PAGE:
No streaming platform had created its own social media yet. SoundCloud was the closest platform to a social media – with the possibility of leaving comments and reposting your favorite songs and mixes on your profile – but Spotify largely surpassed it. Spotify indeed launched on June 16th its very own social media app called Greenroom, an app based on audio interactions and live chats, which comes very close to Clubhouse in terms of concept and features. Greenroom’s creation could see the light thanks to the acquisition a few months ago of the Locker Room platform, an app launched at the end of October 2020 that was also based on audio & live interactions, except that it revolved exclusively around sports.
Greenroom is designed to make discussions happen between Spotify users (but not only). In fact, Greenroom allows those who download the app to create and/or join “live rooms” in order to discuss topics ranging from music to sports to culture and entertainment. If the application reminds you of the very select social network that is Clubhouse, it’s normal : Greenroom comes very close to what Clubhouse is. However, you don’t need to be invited to Greenroom to be able to use the app : it is available to everyone, whether you have a Spotify account or not. Live rooms, categories & topics, endless possibilities for creation… Let’s have a look at what this new social media has to offer.
– un aperçu du réseau social Greenroom par Spotify.
Greenroom : a user-friendly, audio-based social media app.
“Talk about the music you love. Debate fantasy sports picks. Create rooms for your friends. Be heard on your favorite topics.” – Spotify about Greenroom’s features.
These short sentences make for the key words of the new social platform that Spotify just launched last week, and these words that say a lot about the features of the latter. Greenroom allows, just like Clubhouse, to create a “room” that you are then going to link to a subject or a category (let’s say : music production). You can then invite your professional or friendly entourage to come and chat with you, and you can also let public users on the platform come and listen to your discussion. What’s more ? If you have associated the subject of your room with one of the main topics of the platform – music production being one of them – all users who have selected this topic as one of their favorite subjects will then be notified of the creation of your room. And if you missed the start of a discussion of them or if you want to see more of what a specific user has said & done, their discussions are available after they’ve been broadcasted live and you can listen to them as a podcast afterwards.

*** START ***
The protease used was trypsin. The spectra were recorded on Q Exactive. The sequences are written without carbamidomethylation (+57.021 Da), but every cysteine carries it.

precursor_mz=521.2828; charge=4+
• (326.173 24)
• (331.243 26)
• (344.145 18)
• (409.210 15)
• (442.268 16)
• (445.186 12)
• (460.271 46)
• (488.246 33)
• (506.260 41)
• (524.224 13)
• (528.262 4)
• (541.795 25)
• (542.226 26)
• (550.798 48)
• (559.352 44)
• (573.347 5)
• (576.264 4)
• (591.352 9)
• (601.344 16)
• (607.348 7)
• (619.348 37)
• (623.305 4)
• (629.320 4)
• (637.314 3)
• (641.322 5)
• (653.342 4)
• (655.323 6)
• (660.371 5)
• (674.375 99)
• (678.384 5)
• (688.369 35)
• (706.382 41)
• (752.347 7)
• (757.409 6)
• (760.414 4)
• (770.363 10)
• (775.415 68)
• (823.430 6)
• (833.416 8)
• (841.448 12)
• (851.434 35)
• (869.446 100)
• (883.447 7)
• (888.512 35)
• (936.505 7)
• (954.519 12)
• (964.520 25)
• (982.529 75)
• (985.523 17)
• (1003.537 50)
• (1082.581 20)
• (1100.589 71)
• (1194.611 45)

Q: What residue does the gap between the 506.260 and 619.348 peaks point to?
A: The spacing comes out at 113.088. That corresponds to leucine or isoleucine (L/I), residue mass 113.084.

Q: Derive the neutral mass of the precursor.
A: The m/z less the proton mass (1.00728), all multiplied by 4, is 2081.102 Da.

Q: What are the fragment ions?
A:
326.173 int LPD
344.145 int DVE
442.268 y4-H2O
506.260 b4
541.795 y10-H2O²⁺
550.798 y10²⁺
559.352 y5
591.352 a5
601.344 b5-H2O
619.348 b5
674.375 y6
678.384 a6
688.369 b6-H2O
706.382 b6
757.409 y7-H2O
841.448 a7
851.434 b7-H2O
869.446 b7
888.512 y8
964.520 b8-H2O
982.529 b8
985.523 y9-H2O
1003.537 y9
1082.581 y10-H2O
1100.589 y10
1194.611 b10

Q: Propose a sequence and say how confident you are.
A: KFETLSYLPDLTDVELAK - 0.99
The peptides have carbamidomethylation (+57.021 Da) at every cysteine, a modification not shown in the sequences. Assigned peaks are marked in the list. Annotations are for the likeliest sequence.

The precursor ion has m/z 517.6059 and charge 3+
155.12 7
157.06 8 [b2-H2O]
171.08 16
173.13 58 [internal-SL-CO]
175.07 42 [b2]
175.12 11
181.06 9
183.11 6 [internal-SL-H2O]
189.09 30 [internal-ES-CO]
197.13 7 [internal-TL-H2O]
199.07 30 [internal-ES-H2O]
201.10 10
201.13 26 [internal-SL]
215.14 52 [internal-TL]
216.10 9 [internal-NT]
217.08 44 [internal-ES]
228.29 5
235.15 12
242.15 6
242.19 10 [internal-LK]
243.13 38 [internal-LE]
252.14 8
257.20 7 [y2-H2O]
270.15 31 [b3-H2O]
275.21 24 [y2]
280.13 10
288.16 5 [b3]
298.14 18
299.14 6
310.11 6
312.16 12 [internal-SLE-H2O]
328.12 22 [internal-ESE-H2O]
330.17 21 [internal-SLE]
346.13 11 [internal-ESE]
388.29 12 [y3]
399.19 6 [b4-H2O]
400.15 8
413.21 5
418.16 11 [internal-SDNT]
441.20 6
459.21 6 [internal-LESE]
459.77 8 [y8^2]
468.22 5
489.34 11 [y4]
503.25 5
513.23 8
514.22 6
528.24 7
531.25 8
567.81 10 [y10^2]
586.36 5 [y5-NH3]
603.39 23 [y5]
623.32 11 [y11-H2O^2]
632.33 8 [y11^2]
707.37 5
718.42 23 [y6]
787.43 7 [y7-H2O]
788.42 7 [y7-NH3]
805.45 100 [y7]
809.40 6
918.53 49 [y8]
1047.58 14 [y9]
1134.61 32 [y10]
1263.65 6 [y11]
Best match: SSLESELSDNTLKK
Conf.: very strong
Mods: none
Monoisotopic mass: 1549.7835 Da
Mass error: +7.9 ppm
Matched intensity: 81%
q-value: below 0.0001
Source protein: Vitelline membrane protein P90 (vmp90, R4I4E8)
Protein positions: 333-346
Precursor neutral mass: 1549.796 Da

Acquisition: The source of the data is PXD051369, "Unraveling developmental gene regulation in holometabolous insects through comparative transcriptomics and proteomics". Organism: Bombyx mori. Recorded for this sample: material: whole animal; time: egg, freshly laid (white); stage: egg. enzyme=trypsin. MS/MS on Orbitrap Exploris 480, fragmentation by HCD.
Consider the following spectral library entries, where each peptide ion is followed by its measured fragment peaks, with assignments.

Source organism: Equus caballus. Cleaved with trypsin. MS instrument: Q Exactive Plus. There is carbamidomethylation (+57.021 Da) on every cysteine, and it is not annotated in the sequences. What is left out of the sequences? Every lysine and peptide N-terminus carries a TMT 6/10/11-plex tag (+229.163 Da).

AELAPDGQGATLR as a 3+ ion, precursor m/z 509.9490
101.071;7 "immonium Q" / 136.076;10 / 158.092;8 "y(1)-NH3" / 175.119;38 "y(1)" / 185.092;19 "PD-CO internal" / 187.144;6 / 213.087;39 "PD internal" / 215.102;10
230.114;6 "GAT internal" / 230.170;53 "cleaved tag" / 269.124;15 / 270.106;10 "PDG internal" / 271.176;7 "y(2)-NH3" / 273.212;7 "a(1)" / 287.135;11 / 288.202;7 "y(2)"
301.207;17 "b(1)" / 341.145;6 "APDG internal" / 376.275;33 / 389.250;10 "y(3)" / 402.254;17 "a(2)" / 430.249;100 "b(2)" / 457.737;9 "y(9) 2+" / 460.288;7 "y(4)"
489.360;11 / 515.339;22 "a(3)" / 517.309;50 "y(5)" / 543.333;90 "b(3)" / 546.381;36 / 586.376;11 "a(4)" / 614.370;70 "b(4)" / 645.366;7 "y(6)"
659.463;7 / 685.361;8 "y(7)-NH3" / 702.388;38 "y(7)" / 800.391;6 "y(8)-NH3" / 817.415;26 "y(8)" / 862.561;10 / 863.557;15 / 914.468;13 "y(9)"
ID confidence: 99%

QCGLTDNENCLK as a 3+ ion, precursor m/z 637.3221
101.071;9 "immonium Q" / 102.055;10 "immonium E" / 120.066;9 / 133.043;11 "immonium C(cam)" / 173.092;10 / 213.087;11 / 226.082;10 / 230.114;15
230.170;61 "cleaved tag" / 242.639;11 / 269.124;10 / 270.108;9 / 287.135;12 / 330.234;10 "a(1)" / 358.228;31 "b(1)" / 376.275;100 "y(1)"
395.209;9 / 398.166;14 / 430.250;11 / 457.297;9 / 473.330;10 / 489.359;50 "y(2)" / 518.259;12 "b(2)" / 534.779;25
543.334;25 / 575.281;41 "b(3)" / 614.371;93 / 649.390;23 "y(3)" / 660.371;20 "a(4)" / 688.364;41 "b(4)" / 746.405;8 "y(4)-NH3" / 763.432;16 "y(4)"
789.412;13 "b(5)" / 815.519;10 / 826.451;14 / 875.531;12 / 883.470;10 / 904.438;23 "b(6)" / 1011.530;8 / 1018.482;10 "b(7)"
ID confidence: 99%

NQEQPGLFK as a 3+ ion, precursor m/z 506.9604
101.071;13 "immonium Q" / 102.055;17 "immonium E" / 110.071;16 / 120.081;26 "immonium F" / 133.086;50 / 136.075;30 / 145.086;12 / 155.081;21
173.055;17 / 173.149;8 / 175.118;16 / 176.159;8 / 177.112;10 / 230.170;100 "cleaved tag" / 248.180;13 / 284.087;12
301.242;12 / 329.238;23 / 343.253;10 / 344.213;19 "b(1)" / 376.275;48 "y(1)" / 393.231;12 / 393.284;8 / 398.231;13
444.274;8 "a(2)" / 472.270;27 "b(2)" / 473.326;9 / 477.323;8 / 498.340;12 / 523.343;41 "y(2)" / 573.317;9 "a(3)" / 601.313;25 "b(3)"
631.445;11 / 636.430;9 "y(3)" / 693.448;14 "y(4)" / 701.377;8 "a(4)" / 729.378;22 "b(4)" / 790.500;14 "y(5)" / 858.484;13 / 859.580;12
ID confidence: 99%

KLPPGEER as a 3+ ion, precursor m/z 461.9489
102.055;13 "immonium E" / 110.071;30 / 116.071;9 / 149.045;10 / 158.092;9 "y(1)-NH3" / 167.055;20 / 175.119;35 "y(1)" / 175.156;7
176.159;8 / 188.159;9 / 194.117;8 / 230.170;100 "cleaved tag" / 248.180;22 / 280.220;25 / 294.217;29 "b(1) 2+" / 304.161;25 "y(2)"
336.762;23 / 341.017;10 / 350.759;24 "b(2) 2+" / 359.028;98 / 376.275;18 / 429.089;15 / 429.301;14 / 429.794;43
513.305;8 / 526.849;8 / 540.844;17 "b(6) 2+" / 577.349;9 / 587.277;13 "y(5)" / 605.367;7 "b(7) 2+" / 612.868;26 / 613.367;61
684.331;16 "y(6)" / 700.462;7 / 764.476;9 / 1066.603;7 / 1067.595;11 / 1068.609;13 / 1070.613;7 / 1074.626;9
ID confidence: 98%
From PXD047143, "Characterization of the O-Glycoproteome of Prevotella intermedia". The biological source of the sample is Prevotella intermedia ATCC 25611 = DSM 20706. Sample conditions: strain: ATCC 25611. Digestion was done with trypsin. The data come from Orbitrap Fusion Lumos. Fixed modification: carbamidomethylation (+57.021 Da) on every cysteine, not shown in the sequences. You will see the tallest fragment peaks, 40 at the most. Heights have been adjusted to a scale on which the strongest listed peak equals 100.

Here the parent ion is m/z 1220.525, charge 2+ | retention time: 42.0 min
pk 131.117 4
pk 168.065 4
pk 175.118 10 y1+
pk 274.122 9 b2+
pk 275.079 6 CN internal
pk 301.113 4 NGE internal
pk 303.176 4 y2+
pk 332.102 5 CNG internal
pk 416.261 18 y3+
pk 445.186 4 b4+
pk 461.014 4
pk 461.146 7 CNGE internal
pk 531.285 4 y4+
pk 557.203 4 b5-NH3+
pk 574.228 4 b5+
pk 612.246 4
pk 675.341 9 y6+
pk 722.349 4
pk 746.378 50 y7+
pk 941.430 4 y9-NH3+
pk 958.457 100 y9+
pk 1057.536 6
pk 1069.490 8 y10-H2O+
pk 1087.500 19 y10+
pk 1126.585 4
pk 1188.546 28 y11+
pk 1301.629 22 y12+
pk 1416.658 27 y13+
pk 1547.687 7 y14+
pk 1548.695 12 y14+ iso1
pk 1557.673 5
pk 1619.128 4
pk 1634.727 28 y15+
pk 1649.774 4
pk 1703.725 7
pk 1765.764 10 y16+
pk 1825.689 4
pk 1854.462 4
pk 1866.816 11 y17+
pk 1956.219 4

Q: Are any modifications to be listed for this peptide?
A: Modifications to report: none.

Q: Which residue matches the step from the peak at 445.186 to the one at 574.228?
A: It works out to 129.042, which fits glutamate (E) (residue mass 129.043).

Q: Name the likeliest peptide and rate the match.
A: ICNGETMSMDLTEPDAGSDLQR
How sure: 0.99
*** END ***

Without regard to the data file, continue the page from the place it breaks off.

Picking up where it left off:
But Greenroom goes further than just allowing people to discuss publicly between them. You can also “like” the rooms you joined by giving “gems” to them. The total number of gems will then be displayed on the profile of the user and/or the room to which you have given them to. It’s a simple and effective way for everyone to find out which rooms & users are getting the most attention on Greenroom.
We also have noticed that Spotify tends to be more and more present & relevant in the sports realm : if the acquisition of Locker Room wasn’t enough, sports are also mentioned in their tagline, and we also notice that they are to be found on many screenshots that showcase the app’s main features. Is Spotify trying to attract new customers & audiences through Greenroom ?
No matter what they are trying to reach while implementing themselves on the sports market, it goes without saying, Spotify is getting more and more diverse and is trying to appeal to different target audiences. After showing a strong interest in podcasts these past few years, Spotify insists on its ability to gather people around specific subjects and themes and thus entertain its users. The music streaming mogul even intends to raise funds to allow Greenroom creators & broadcasters to develop their activities even further.
– screenshot of Spotify’s website about Greenroom, insisting on the user-generated content feature of the app.
A “creator friendly” social media app : Spotify intends to raise funds this summer in order for its user-generated content to be monetized.
“In the interest of making Greenroom the premier creator-friendly live audio platform, we’re also proud to announce that we will be launching a Spotify Creator Fund, which will help live audio creators monetize their work. Anyone who is interested can sign up to find out more about participation when the Creator Fund opens later this summer.” – Spotify about their fundraising operation to monetize content on Greenroom.
The same way podcasts on Spotify or channels on YouTube are monetized and can become a reliable source of income for its creators, the music streaming giant intends to monetize the content of its platform : another way to attract influencers and aspiring creators. In order for this to happen, as it is indicated on Spotify’s blog, they will be raising funds this summer as part of a “Creator Fund” ; how much is raised will most probably dictate how content will be monetized on Greenroom.
In addition to that, The Verge, the digital magazine focused on new technologies, announced that it would be possible, in the future, for part of Greenroom’s core feature to end up on Spotify. It is yet unclear which feature will eventually end up on the platform, but it’s easy to imagine that the previously broadcasted discussions that are then available as podcasts on Greenroom might end up migrating to Spotify. We’ll keep an eye out for the development of Greenroom whose future will be determined by the overall user experience.